Benefits of the Nesco coffee roaster

Overall, the roaster works well for someone who hasn’t been exposed to roasting before. There is a belt drive tensioner in the base of the machine and this needs to be engaged to drive the auger better -the machine may squeal a bit with it engaged but this is better than having the auger jam during the roast. We haven’t heard of people receiving defective units or having failures after a few uses, but we did hear of a few units breaking down after extended and heavy use. The main concern that comes up with the Nesco is the cup quality, especially of the darker roasts. For someone that hasn’t roasted before, the machine will offer a great improvement over store-bought coffee and will probably match some micro-roasted or gourmet chain coffee too. But we have gone through a considerable amount of coffee and have noticed a dullness in the cup. I think the cause might be the inadequate cooling (not the temperature after the 5 minute cycle, but the fact that the low air flow is inadequate to drop the coffee temperature in the first minute or two. Although I removed the coffee from the roast chamber immediately after the cooling cycle each time, the ideal thing to do is to remove it as soon as the roast cycle ends, dump it in a metal colander and draw air through it with a fan. The incredibly slow finish of the Nesco is off the traditional “slow finish” scale. It’s incredibly slow, and what amazes me is that it isn’t doesn’t seem to be stalling the roast after 1st crack. With a first crack finishing 12.5 minutes into the roast and a second crack starting at 19.5 minutes, the lull between them is exceptionally long (note; this was with a smaller batch size, their “french roast” batch size): this does give you a lot of time to determine the “degree of roast” you want but the cost might be the roast quality. This long roast time starting with the first exothermic reaction is unlike any roaster I have used.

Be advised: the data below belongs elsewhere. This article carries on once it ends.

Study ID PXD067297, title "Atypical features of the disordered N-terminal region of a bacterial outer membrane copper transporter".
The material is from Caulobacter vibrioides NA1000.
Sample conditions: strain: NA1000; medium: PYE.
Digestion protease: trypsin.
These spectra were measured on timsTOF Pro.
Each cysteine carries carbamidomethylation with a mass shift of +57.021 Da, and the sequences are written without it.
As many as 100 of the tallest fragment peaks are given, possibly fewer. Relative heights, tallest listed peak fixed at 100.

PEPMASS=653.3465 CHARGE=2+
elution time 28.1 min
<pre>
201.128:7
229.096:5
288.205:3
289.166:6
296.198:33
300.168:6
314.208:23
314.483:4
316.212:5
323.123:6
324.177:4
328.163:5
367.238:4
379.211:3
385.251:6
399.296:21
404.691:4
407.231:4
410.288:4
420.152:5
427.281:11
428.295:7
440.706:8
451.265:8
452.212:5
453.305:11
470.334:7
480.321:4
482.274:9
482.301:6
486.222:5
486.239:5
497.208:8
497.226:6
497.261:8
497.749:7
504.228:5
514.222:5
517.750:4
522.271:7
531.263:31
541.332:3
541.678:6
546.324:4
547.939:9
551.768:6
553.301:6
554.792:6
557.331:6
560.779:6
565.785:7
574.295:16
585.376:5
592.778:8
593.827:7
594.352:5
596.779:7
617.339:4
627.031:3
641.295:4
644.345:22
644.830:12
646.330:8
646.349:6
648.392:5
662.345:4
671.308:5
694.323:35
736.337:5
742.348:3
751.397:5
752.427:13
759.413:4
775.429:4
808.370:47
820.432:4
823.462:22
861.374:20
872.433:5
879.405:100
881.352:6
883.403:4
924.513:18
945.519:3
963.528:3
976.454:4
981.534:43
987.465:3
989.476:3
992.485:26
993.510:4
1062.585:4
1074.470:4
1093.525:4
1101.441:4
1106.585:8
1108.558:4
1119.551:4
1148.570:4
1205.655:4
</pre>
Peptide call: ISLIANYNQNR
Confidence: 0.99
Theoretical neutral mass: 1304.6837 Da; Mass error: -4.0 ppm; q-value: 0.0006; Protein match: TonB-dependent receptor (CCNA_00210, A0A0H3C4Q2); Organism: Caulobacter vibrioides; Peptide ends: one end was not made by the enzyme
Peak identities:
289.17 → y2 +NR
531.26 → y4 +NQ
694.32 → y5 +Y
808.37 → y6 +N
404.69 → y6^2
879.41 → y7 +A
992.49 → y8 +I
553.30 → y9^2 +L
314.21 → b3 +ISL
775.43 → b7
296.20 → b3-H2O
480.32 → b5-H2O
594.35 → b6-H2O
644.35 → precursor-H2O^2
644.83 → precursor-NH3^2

If I could tweak this thing, it would be a burner control to accelerate the roast as the coffee is on the verge of First Crack to prevent a roast stall, then back off a little, then back off a little more as it reaches my target roast temperature. But I think the Nesco is really aimed at someone who isn’t going to worry about these things, or look inside the roaster, and hasn’t heard of roasting before so they don’t have a basis for comparison.

Someone told me this is the roaster they would give their grandmother, and after using this a while, I would think so, or at least for your hobby-addicted uncle. 🙂 It does work well and the mechanisms inspire confidence. For someone who wants to open it up and play with the heat coil, and find a good place to insert a temperature probe, the Nesco offers some great possibilities. After all, this is mechanically a unique roaster.